Chamber Chat with John O'Neill
Lancaster is one of 11 heritage cities in the country, and I believe this gives us quite an advantage in developing our future tourism potential, especially with the discovery of more Roman remains near the Priory. Due to our geographical location, we have been mainly spared the brutalist architectural schemes of the 60s and 70s and thus we have been preserved relatively intact. This, I believe, makes for a more pleasant shopping experience.
Also, even though conditions on the High Street have been tight since the 2008 financial crisis, shops in the central area have been filled relatively quickly. This is helped by having no large retail parks in the vicinity, and the development of the Canal Corridor proposal shows there is an appetite for more retail and leisure space in Lancaster largely due to the lack of capacity matched to demand in the city, and the distance to other centres.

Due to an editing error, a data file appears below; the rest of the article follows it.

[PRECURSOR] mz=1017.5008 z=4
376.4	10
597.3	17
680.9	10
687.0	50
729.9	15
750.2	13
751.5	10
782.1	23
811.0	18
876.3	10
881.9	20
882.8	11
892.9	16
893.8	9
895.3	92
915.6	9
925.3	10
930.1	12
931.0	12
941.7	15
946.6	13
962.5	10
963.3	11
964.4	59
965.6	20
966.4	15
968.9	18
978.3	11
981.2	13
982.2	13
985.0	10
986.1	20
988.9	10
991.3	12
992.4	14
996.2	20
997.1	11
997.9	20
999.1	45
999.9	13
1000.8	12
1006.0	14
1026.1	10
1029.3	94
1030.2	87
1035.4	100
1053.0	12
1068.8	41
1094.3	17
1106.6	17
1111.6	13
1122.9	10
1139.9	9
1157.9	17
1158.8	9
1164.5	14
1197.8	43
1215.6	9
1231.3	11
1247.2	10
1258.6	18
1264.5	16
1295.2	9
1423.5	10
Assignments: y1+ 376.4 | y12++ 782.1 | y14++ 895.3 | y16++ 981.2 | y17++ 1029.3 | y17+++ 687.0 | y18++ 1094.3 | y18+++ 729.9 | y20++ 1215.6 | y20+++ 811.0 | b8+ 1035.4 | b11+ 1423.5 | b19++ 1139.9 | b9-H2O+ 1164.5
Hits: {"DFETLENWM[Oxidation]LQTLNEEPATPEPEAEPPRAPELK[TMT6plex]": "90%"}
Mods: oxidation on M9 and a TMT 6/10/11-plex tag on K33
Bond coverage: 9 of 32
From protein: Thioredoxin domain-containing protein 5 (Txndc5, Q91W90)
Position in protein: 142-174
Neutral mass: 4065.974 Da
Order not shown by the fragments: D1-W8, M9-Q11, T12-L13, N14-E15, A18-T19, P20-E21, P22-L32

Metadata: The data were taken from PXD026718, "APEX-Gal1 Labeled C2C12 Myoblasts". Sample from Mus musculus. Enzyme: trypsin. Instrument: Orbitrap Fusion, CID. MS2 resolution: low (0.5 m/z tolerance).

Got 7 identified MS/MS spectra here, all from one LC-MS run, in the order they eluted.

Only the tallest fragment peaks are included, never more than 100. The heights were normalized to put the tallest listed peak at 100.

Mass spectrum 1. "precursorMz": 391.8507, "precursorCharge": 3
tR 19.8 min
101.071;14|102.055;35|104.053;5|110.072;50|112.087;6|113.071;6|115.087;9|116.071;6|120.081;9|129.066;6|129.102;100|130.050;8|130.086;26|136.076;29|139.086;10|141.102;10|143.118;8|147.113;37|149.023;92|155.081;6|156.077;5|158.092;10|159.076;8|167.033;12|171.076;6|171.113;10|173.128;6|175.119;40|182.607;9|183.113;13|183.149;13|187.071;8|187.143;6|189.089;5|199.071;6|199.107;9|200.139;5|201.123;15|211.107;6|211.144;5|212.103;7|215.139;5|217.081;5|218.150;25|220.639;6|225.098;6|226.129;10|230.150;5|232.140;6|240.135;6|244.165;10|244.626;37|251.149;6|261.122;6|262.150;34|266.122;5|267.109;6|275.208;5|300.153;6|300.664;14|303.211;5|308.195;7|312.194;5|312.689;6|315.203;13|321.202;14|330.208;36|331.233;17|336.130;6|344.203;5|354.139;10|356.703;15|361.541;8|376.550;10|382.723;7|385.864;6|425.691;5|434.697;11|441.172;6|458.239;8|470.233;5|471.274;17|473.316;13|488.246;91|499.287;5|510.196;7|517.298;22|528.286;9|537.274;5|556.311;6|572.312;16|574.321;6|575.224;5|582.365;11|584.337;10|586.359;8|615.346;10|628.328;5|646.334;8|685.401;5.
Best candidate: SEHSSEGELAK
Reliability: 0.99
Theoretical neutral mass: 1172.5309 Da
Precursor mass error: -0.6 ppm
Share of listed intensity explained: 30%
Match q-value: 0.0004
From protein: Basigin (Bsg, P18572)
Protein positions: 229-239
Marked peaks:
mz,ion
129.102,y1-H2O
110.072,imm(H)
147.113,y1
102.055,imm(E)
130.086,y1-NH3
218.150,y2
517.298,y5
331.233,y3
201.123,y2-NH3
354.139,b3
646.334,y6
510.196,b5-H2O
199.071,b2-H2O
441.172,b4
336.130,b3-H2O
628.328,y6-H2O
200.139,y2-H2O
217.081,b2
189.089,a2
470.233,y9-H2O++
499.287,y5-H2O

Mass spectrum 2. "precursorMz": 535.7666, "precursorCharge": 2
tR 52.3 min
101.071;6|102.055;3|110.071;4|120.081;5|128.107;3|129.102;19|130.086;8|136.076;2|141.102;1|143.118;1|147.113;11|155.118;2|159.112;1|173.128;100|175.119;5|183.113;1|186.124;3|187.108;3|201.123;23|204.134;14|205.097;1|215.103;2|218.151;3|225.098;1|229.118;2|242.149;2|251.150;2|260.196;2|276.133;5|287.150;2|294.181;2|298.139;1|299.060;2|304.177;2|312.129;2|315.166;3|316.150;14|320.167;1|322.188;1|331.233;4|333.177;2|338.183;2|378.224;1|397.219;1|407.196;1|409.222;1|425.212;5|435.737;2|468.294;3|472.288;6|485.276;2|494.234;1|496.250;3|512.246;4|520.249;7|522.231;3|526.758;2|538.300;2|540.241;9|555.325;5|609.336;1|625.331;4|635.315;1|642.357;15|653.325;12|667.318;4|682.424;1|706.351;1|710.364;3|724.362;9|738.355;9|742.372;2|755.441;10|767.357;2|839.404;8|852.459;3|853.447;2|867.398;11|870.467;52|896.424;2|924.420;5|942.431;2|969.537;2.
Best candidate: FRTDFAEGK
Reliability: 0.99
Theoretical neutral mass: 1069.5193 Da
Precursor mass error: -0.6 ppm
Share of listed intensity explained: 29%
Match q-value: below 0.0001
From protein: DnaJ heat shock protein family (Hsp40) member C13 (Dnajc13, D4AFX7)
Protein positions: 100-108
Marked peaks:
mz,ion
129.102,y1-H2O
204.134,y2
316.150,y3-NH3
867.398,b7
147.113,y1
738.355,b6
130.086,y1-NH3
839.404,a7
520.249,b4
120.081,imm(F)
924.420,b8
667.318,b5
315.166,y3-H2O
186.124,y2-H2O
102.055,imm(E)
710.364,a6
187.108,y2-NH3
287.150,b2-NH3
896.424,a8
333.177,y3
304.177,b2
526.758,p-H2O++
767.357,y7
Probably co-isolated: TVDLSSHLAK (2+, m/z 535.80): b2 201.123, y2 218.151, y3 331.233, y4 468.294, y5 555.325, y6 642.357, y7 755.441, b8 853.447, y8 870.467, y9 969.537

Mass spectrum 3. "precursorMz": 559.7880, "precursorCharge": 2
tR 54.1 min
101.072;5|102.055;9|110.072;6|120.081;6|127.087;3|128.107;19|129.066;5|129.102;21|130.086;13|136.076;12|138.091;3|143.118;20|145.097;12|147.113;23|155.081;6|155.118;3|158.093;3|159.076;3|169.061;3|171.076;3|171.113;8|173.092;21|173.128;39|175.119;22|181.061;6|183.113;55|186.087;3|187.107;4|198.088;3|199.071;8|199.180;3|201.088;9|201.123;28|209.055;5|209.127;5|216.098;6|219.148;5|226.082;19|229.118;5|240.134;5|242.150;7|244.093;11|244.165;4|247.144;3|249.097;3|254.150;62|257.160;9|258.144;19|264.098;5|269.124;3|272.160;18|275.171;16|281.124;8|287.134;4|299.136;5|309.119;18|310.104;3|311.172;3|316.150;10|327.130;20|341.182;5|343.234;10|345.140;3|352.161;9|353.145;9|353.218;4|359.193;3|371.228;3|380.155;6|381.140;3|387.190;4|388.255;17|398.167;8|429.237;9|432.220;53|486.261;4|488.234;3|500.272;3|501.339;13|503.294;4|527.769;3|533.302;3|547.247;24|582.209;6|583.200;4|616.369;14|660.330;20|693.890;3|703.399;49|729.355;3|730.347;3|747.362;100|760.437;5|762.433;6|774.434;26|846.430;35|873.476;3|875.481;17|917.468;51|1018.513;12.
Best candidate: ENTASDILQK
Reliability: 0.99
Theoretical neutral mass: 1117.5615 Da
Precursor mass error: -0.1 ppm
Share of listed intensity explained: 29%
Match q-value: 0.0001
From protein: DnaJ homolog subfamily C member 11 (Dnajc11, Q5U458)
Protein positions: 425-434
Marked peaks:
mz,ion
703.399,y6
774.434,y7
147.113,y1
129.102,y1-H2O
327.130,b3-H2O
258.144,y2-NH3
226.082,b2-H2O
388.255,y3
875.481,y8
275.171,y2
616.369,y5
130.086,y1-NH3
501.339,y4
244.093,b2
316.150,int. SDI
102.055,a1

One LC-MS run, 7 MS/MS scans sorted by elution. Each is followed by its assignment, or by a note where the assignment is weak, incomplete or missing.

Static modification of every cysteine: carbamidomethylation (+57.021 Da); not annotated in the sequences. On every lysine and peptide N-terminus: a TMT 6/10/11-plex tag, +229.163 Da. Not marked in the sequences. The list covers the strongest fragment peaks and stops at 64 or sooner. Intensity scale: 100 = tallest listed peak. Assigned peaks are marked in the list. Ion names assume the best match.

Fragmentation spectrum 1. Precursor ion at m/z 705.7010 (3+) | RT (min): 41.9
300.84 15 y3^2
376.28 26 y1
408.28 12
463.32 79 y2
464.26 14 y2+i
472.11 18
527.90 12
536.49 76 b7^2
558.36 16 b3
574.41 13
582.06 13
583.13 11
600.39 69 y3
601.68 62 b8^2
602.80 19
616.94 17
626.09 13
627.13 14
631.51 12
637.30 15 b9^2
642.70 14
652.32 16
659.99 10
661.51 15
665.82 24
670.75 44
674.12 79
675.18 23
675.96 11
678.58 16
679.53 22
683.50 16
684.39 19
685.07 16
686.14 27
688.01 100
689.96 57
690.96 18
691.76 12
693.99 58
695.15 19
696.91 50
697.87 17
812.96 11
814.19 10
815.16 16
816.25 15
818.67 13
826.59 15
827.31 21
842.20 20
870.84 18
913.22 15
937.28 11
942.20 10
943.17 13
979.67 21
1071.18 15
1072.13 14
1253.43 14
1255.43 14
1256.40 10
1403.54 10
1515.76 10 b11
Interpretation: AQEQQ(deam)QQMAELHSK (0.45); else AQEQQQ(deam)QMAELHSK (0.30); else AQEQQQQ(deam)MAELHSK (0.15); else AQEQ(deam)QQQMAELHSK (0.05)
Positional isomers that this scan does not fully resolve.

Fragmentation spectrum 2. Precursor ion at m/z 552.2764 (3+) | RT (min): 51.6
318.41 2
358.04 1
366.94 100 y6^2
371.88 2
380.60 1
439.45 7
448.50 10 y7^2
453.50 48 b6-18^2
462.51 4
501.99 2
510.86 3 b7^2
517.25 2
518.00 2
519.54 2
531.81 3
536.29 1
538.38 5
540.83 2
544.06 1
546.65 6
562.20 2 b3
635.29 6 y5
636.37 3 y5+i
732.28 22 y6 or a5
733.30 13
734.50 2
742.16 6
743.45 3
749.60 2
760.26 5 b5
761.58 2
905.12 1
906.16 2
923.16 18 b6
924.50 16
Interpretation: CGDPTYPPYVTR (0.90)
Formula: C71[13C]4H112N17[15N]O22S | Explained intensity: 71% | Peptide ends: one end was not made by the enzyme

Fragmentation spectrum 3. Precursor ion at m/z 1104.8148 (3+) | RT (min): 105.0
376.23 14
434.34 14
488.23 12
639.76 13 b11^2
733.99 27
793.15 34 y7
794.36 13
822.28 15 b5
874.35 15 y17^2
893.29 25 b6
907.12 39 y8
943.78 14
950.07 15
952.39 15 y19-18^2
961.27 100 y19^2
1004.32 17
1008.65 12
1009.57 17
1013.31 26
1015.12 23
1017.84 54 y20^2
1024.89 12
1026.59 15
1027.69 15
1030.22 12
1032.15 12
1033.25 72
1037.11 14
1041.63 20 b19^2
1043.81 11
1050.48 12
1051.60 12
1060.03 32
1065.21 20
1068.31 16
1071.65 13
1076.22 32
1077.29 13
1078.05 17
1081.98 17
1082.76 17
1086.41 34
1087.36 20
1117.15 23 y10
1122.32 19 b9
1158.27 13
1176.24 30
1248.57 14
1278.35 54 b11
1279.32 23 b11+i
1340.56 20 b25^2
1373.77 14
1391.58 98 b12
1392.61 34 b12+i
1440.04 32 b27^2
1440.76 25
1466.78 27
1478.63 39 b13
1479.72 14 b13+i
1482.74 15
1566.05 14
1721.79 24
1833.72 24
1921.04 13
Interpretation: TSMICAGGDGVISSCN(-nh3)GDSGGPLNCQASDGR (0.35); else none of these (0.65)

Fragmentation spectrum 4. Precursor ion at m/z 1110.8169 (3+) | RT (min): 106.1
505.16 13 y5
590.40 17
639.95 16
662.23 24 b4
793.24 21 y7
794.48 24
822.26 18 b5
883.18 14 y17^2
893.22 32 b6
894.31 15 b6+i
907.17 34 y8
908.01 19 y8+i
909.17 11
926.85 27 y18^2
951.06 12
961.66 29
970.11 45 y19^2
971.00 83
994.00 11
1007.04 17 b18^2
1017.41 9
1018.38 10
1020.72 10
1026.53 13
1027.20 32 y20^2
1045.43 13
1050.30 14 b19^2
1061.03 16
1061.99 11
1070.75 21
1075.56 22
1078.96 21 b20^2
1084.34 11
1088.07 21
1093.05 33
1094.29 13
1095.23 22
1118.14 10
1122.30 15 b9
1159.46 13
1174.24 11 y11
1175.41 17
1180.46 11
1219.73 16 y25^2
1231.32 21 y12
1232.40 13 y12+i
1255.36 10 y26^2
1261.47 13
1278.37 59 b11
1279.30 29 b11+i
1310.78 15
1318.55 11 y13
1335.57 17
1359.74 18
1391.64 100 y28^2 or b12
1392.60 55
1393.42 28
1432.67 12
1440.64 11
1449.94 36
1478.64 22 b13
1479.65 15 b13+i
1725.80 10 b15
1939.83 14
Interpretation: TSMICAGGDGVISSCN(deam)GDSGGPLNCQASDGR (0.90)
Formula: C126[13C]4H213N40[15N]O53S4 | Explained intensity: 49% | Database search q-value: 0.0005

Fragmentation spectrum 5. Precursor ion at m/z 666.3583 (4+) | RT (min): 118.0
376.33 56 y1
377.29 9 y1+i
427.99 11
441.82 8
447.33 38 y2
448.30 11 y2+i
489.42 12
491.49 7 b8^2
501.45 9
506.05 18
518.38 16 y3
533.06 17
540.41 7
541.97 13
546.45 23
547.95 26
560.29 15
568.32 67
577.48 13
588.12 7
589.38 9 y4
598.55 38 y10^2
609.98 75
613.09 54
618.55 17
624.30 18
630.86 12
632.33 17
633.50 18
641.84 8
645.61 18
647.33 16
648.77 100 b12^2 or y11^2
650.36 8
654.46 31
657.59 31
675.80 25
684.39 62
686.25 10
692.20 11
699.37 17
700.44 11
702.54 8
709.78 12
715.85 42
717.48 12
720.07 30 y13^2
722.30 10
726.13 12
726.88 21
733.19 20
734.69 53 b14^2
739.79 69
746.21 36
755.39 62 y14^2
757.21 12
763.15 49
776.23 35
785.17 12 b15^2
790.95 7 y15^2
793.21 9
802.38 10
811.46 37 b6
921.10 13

Business rates are set by Central Government and not by Lancaster City Council, and councils have very little manoeuvre room when it comes to applying rate relief, most often it comes down from Westminster, such as for flood-affected businesses in December. It is worth remembering that, from April 2017, businesses with a rateable value of £12,000 per annum or less, will qualify for 100% rate relief. This will help many of the smaller retailers.
Lancaster & District Chamber of Commerce and Lancaster BID have had discussions with the Council about the empty units and how this situation can be alleviated. Some of the initiatives being discussed including wrapping the windows of empty units. This has been tried successfully in other parts of the country and makes the High Street a more attractive environment. Solutions will be found and sometimes the most obvious are also the most simple, or radical.